Normal: The Normal Distribution

NormalR Documentation

The Normal Distribution


Density, distribution function, quantile function and random generation for the normal distribution with mean equal to mean and standard deviation equal to sd.


dnorm(x, mean = 0, sd = 1, log = FALSE)
pnorm(q, mean = 0, sd = 1, lower.tail = TRUE, log.p = FALSE)
qnorm(p, mean = 0, sd = 1, lower.tail = TRUE, log.p = FALSE)
rnorm(n, mean = 0, sd = 1)


x, q

vector of quantiles.


vector of probabilities.


number of observations. If length(n) > 1, the length is taken to be the number required.


vector of means.


vector of standard deviations.

log, log.p

logical; if TRUE, probabilities p are given as log(p).


logical; if TRUE (default), probabilities are P[X ≤ x] otherwise, P[X > x].


If mean or sd are not specified they assume the default values of 0 and 1, respectively.

The normal distribution has density

f(x) = 1/(√(2 π) σ) e^-((x - μ)^2/(2 σ^2))

where μ is the mean of the distribution and σ the standard deviation.


dnorm gives the density, pnorm gives the distribution function, qnorm gives the quantile function, and rnorm generates random deviates.

The length of the result is determined by n for rnorm, and is the maximum of the lengths of the numerical arguments for the other functions.

The numerical arguments other than n are recycled to the length of the result. Only the first elements of the logical arguments are used.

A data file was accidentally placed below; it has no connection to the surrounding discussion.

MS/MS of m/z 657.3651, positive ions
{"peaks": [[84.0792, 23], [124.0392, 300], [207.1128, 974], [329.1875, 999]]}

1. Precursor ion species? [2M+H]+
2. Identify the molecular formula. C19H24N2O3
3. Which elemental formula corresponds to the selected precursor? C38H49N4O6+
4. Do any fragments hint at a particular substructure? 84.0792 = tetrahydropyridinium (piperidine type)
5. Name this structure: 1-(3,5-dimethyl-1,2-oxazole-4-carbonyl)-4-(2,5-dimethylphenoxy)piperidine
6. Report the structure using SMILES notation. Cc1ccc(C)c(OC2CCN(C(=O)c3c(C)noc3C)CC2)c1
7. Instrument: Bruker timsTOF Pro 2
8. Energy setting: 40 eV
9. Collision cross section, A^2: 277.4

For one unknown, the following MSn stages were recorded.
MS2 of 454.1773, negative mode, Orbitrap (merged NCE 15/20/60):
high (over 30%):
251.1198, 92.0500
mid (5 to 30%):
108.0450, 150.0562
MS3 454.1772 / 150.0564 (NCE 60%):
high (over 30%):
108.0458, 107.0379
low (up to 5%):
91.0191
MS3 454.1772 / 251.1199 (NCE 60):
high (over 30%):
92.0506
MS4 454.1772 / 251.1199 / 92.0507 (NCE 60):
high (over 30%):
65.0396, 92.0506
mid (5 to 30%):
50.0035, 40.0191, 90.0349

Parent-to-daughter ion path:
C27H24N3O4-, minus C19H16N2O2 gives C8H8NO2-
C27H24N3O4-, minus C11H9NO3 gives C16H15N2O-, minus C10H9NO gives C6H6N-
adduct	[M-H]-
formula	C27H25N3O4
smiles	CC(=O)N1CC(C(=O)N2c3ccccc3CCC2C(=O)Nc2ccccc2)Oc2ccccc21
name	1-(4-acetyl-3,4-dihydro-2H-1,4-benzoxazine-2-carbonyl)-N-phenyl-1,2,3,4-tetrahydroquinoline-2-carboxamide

For sd = 0 this gives the limit as sd decreases to 0, a point mass at mu. sd < 0 is an error and returns NaN.


For pnorm, based on

Cody, W. D. (1993) Algorithm 715: SPECFUN – A portable FORTRAN package of special function routines and test drivers. ACM Transactions on Mathematical Software 19, 22–32.

For qnorm, the code is a C translation of

Wichura, M. J. (1988) Algorithm AS 241: The percentage points of the normal distribution. Applied Statistics, 37, 477–484.

which provides precise results up to about 16 digits.

For rnorm, see RNG for how to select the algorithm and for references to the supplied methods.


Becker, R. A., Chambers, J. M. and Wilks, A. R. (1988) The New S Language. Wadsworth & Brooks/Cole.

Johnson, N. L., Kotz, S. and Balakrishnan, N. (1995) Continuous Univariate Distributions, volume 1, chapter 13. Wiley, New York.

See Also

Distributions for other standard distributions, including dlnorm for the Lognormal distribution.



dnorm(0) == 1/sqrt(2*pi)
dnorm(1) == exp(-1/2)/sqrt(2*pi)
dnorm(1) == 1/sqrt(2*pi*exp(1))

## Using "log = TRUE" for an extended range :
par(mfrow = c(2,1))
plot(function(x) dnorm(x, log = TRUE), -60, 50,
     main = "log { Normal density }")
curve(log(dnorm(x)), add = TRUE, col = "red", lwd = 2)
mtext("dnorm(x, log=TRUE)", adj = 0)
mtext("log(dnorm(x))", col = "red", adj = 1)

plot(function(x) pnorm(x, log.p = TRUE), -50, 10,
     main = "log { Normal Cumulative }")
curve(log(pnorm(x)), add = TRUE, col = "red", lwd = 2)
mtext("pnorm(x, log=TRUE)", adj = 0)
mtext("log(pnorm(x))", col = "red", adj = 1)

## if you want the so-called 'error function'
erf <- function(x) 2 * pnorm(x * sqrt(2)) - 1
## (see Abramowitz and Stegun 29.2.29)
## and the so-called 'complementary error function'
erfc <- function(x) 2 * pnorm(x * sqrt(2), lower = FALSE)
## and the inverses
erfinv <- function (x) qnorm((1 + x)/2)/sqrt(2)
erfcinv <- function (x) qnorm(x/2, lower = FALSE)/sqrt(2)